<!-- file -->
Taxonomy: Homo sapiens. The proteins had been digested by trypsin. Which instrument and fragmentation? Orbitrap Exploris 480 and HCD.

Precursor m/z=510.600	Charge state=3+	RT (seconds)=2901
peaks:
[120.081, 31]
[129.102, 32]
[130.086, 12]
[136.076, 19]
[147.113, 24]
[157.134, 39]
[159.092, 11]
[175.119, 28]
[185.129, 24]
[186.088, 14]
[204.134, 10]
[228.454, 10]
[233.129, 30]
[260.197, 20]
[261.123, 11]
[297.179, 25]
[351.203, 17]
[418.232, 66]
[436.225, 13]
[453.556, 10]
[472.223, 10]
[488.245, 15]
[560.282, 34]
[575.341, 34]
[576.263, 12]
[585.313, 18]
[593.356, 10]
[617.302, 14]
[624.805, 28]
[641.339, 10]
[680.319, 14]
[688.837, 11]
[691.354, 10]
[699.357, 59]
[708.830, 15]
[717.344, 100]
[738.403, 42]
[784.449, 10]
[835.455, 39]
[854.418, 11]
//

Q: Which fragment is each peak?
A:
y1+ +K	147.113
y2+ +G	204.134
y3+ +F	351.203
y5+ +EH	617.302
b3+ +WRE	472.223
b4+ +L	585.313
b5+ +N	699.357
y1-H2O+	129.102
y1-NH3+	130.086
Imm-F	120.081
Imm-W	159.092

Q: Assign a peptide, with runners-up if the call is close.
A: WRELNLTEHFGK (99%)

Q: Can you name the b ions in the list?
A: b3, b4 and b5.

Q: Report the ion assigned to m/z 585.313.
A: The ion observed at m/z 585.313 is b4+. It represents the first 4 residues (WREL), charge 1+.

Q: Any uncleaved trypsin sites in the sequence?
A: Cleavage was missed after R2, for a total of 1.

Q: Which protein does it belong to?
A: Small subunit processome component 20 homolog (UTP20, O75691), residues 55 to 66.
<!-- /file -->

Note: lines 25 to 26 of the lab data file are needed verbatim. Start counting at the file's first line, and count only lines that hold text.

[488.245, 15]
[560.282, 34]